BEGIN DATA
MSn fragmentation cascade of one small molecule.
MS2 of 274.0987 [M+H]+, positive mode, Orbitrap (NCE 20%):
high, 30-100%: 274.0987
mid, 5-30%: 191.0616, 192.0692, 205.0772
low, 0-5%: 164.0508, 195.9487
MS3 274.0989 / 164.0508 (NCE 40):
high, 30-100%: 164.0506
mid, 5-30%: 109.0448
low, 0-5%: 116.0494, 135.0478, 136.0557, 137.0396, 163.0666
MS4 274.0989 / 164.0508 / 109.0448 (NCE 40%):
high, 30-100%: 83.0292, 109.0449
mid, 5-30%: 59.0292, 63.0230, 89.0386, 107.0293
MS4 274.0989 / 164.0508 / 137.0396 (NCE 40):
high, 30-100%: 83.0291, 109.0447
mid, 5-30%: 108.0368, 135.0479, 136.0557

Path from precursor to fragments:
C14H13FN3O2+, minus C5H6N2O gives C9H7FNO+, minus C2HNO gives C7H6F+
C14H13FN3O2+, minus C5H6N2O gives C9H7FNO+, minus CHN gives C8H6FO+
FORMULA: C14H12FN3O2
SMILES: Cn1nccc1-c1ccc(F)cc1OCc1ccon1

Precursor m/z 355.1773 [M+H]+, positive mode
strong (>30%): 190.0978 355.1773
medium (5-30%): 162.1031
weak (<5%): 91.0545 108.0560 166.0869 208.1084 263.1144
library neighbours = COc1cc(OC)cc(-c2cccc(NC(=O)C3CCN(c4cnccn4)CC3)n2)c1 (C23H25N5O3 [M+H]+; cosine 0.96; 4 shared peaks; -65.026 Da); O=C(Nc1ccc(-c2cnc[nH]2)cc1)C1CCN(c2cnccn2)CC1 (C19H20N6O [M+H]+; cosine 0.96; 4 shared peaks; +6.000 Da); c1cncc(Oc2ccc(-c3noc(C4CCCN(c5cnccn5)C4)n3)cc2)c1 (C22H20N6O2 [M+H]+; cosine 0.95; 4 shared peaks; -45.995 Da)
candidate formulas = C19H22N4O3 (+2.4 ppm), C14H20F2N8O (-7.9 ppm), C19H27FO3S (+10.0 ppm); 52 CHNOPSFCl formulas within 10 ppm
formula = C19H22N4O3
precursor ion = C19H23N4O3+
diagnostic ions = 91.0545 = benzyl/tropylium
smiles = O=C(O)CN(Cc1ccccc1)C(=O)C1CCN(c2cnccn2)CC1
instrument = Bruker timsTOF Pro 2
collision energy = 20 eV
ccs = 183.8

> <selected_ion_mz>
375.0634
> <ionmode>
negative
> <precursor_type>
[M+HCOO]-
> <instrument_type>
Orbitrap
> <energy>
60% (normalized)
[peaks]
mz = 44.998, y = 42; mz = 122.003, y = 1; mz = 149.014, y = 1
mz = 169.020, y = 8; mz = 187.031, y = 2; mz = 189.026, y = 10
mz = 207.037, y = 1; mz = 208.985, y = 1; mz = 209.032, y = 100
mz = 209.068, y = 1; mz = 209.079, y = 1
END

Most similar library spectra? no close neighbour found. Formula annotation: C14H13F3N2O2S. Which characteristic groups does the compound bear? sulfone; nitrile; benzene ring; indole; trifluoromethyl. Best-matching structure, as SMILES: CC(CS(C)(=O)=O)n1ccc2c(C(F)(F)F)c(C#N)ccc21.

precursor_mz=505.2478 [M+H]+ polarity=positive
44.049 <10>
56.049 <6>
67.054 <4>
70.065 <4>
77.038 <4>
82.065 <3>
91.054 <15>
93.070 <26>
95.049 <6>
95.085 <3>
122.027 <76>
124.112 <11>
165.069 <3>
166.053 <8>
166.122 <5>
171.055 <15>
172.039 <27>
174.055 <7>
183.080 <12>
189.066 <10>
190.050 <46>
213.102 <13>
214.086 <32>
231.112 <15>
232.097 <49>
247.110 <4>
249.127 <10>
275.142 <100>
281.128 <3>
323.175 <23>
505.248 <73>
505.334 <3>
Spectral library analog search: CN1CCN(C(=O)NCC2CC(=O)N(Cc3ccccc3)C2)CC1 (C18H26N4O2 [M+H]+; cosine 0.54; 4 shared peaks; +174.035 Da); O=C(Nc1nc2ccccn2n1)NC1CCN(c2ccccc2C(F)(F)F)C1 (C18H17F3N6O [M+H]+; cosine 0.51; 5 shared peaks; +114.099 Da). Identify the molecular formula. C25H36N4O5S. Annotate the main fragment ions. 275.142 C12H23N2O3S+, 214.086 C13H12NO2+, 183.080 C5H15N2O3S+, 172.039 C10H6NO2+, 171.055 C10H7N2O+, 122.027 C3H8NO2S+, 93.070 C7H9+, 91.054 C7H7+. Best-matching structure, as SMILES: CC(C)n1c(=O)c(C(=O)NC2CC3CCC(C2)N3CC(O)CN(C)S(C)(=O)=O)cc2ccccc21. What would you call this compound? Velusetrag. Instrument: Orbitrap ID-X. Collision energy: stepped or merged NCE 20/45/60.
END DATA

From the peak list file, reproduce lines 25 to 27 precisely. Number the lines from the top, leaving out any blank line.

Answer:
library neighbours = COc1cc(OC)cc(-c2cccc(NC(=O)C3CCN(c4cnccn4)CC3)n2)c1 (C23H25N5O3 [M+H]+; cosine 0.96; 4 shared peaks; -65.026 Da); O=C(Nc1ccc(-c2cnc[nH]2)cc1)C1CCN(c2cnccn2)CC1 (C19H20N6O [M+H]+; cosine 0.96; 4 shared peaks; +6.000 Da); c1cncc(Oc2ccc(-c3noc(C4CCCN(c5cnccn5)C4)n3)cc2)c1 (C22H20N6O2 [M+H]+; cosine 0.95; 4 shared peaks; -45.995 Da)
candidate formulas = C19H22N4O3 (+2.4 ppm), C14H20F2N8O (-7.9 ppm), C19H27FO3S (+10.0 ppm); 52 CHNOPSFCl formulas within 10 ppm
formula = C19H22N4O3